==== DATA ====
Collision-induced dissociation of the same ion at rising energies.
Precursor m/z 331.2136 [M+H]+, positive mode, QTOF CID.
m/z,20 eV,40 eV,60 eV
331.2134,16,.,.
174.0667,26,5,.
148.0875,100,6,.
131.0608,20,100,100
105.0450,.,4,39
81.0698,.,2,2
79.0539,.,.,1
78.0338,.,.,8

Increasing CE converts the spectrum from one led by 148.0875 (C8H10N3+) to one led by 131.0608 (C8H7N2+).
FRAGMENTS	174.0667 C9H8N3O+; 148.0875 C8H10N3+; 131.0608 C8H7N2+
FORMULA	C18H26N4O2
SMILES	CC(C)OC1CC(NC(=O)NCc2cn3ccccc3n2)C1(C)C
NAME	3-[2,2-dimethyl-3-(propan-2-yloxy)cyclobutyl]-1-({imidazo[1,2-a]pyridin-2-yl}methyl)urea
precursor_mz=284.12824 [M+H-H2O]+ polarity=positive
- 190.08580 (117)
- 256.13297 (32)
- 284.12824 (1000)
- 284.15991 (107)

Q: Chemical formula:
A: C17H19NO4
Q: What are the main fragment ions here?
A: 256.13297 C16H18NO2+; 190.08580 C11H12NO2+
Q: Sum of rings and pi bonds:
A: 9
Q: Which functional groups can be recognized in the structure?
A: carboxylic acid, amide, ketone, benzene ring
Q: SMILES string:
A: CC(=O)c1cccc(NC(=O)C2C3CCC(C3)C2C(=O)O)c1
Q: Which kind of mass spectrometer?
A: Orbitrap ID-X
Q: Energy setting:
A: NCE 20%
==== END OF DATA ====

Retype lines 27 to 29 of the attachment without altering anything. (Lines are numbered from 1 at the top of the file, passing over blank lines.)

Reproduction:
A: 9
Q: Which functional groups can be recognized in the structure?
A: carboxylic acid, amide, ketone, benzene ring